A few years ago, Jeremih came off like Trey Songz’ younger cousin, or like a poor man’s Usher: A slick young R&B loverman who sounded happiest when he was playing songs that could conceivably get played in the club. Some of his songs were great — I loved the way he glided over the track on “Imma Star” — but he wasn’t interesting; he was a professional doing a job and doing it well. Then came 2012’s Late Nights mixtape, on which Jeremih showed how he could slither and slide through murky, druggy, internet-friendly beats, making himself a low-key critical darling in the process. Just a couple of weeks ago, Jeremih finally released No More, his EP-length team-up with Shlohmo, and while it wasn’t as focused as their original collabs had suggested, it still showed Jeremih to be perfectly capable of cooing his way through dizzy bass music, as comfortable on those tracks as he is on slick radio-centric R&B. At this point, Jeremih can cross over between R&B’s internet underground and its radio mainstream with absolute ease, and he seems like he could do just about anything.
With the new N.O.M.A. coming so soon after No More, Jeremih seems like he’s clearing the slate, letting out all the loose stuff he’s been tinkering with, before he does something really special on this next album. No More seems like it’s been sitting in the vault for a few months, and it’s possible that Jeremih and his team kept it locked away because they knew it wasn’t quite the game-changer that those first singles made it seem like it would be. Meanwhile, Jeremih’s excellent DJ Mustard-produced single “Don’t Tell ‘Em” is getting serious airplay, to the point where Jeremih seems like he might get to release an actual album and not get stuck in the waiting-for-a-single-to-pop holding pattern that so many major-label rap and R&B types get lost in. N.O.M.A. is, quite explicitly, a mixtape full of songs that weren’t quite enough to show up on this next album. And while there’s no one amazing song on the mixtape — none of these are potential singles — it’s still a slick and easy listen, and I’d rather hear these songs on this context that tacked onto the album as Target-only bonus tracks or whatever.
The ease of Jeremih’s delivery is his greatest asset. His syllables dance their way across tracks, and at times he’s practically doing Bone Thugs-style melodious quick-tongue rapping, as on the verses of “Wake Up.” And there’s a sort of controlled abandon in his delivery; even when he’s singing about losing yourself in the moment during sex, he keeps himself restrained until it’s time to let loose with a big note or two on the chorus. On “Can’t Go No Mo,” he slips into this ethereal falsetto for one line — “no concept of time” — before lurching right back into his almost-rapping zone, and then Juicy J shows up to play some of those same rhythmic games. “Already” has a screwed-up hook and a sinister percolating keyboard line, and it’s about as macho as Jeremih gets, at least until the moment when he seems no negotiate a threesome during what seems like a real taped phone call. (That call takes up half of “Chillin,” and it’s a little hard to make out what the girl is saying, but the basic gist is clear enough.) Closing track “What I Like” is probably the best thing here; it’s got an orchestrally stoned synth-beat big enough to let Jeremih’s vocal’s echo around in there and urgent enough that it forces him to snap out of his daze.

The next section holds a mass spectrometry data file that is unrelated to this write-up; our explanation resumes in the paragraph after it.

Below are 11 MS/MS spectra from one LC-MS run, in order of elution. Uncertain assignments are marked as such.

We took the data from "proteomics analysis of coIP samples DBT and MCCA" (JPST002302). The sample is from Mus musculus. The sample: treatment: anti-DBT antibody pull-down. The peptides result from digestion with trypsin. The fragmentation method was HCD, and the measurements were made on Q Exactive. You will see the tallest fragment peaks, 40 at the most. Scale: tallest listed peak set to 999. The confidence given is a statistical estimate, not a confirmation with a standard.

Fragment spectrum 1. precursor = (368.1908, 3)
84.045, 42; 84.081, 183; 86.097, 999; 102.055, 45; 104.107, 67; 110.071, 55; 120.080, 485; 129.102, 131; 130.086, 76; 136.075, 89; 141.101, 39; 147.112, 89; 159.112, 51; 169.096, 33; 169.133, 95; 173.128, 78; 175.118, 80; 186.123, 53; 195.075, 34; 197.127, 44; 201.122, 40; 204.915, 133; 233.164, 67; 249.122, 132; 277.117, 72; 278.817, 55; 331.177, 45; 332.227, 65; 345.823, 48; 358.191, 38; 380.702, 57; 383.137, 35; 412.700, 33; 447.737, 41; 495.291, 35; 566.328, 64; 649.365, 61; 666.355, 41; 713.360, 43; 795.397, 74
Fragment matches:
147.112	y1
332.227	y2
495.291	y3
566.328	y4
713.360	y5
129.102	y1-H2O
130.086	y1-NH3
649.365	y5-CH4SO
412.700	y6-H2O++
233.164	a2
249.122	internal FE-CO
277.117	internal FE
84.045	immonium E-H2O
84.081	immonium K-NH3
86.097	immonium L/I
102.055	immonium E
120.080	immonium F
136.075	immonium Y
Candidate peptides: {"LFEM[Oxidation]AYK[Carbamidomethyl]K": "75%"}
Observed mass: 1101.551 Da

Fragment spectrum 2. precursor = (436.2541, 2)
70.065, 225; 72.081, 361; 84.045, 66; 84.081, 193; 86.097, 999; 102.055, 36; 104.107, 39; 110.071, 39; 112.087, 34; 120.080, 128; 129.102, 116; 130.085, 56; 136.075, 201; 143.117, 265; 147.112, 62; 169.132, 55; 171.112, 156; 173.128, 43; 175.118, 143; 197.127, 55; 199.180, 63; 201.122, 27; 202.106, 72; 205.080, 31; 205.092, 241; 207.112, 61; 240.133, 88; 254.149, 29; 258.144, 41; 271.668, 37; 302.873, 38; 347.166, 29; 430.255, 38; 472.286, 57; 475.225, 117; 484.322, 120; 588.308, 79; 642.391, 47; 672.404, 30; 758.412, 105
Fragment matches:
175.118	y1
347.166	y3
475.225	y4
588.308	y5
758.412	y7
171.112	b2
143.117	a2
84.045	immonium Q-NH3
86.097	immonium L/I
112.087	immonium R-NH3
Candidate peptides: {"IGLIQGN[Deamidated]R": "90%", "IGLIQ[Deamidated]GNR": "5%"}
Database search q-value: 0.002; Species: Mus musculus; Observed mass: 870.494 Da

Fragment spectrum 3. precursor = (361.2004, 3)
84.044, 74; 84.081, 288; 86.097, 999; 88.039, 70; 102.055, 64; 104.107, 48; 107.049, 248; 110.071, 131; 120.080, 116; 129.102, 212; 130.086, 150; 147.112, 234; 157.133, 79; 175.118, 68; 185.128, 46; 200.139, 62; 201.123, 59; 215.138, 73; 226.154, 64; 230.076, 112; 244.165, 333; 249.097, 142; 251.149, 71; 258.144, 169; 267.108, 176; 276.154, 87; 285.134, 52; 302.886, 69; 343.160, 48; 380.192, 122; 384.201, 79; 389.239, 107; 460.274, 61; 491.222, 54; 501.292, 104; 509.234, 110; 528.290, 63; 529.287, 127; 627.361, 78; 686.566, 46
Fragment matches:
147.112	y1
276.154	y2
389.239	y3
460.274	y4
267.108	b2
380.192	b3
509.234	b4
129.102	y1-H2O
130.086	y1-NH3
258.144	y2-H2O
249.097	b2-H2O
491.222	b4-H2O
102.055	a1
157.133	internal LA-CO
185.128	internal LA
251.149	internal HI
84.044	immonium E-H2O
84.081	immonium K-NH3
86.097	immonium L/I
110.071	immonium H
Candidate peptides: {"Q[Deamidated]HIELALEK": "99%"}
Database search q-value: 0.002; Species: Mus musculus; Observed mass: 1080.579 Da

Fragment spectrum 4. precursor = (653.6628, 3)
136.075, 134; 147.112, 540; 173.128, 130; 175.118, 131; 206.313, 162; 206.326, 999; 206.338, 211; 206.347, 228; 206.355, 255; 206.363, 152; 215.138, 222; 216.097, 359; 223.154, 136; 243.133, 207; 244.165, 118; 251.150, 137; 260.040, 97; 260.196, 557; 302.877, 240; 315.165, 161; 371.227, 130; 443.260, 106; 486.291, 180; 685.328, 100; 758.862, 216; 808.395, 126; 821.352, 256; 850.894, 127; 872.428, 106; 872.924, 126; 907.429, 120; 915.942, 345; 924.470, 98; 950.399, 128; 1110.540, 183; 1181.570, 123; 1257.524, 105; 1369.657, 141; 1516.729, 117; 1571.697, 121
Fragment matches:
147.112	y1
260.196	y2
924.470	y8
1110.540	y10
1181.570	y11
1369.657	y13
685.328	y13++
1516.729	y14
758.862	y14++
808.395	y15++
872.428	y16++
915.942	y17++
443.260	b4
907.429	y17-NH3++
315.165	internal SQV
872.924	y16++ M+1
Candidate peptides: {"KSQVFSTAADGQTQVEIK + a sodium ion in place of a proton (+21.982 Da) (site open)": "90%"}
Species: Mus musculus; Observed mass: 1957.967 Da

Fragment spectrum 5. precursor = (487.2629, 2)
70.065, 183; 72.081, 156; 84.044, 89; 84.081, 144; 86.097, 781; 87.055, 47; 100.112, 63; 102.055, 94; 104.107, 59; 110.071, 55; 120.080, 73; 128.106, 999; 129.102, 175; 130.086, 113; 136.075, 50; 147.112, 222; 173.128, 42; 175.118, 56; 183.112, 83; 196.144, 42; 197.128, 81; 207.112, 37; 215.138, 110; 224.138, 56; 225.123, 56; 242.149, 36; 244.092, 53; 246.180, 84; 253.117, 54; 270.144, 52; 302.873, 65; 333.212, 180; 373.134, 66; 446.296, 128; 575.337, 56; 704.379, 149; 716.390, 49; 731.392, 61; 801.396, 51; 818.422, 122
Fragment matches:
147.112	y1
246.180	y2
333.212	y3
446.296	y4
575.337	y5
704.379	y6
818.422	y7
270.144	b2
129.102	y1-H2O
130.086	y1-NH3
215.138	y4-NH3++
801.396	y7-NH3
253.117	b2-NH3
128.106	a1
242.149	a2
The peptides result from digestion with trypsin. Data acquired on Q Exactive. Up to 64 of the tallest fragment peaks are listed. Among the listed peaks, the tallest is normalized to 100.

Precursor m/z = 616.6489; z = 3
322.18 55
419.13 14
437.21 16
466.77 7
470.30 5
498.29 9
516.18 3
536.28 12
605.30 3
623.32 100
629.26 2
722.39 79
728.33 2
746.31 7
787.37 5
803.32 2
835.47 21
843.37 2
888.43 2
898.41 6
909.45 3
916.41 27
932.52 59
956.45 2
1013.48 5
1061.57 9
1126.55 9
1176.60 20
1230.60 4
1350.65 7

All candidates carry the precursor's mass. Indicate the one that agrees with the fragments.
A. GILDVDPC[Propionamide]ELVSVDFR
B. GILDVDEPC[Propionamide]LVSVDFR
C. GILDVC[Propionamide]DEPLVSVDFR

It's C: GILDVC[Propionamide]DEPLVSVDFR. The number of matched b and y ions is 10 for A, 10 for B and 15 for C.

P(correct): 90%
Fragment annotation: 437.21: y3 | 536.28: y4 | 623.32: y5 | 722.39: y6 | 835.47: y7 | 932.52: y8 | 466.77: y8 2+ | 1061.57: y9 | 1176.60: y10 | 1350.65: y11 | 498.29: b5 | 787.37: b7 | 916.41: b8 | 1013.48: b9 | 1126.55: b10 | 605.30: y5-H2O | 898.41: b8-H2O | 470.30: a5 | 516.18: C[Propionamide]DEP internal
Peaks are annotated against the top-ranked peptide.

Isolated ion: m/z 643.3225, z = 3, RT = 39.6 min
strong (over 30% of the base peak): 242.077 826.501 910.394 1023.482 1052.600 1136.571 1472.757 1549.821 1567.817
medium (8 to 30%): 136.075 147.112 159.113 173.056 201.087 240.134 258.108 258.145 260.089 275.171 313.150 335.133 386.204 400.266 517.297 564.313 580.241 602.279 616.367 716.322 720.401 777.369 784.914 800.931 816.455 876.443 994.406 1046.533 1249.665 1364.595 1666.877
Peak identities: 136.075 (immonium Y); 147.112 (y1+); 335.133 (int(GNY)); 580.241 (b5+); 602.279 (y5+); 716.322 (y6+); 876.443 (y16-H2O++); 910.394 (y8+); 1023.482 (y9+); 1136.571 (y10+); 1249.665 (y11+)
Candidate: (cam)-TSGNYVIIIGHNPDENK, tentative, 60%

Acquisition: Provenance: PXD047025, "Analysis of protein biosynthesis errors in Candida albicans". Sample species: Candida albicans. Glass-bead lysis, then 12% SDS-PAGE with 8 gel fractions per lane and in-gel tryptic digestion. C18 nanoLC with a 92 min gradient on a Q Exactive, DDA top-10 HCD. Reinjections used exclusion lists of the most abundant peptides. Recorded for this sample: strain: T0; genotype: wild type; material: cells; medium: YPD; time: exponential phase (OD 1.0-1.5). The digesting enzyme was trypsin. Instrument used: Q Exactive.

This was a pretty disappointing week for mixtapes; I had high hopes for a lot of things that didn’t pan out. Young Thug’s Black Portland partner Bloody Jay dropped #NAWFR, which might actually be too weird; it’s like an entire tape full of the random what-the-fuck-is-this track you’d hear in the back half of a Suave House or Rap-A-Lot compilation in 1998. On All Out, West Coast hardhead Joe Moses proves that he doesn’t really have anything interesting to say when DJ Mustard and Ty Dolla $ign aren’t around. Beyond that one great song with Kendrick Lamar, I don’t know why I expected anything from Chicago drill B-teamer Fredo Santana, but his Walking Legend tape is a turgid snore that only perks up for a really strong guest verse from, of all people, Childish Gambino. In that climate, Jeremih is something special: A rare sure thing, even when he’s not on his A-game. N.O.M.A., practically by design, is not the man’s best work. But it stays fun and fresh and interesting, and during a week like this, that’s enough.
Download N.O.M.A. (Not On My Album) at DatPiff.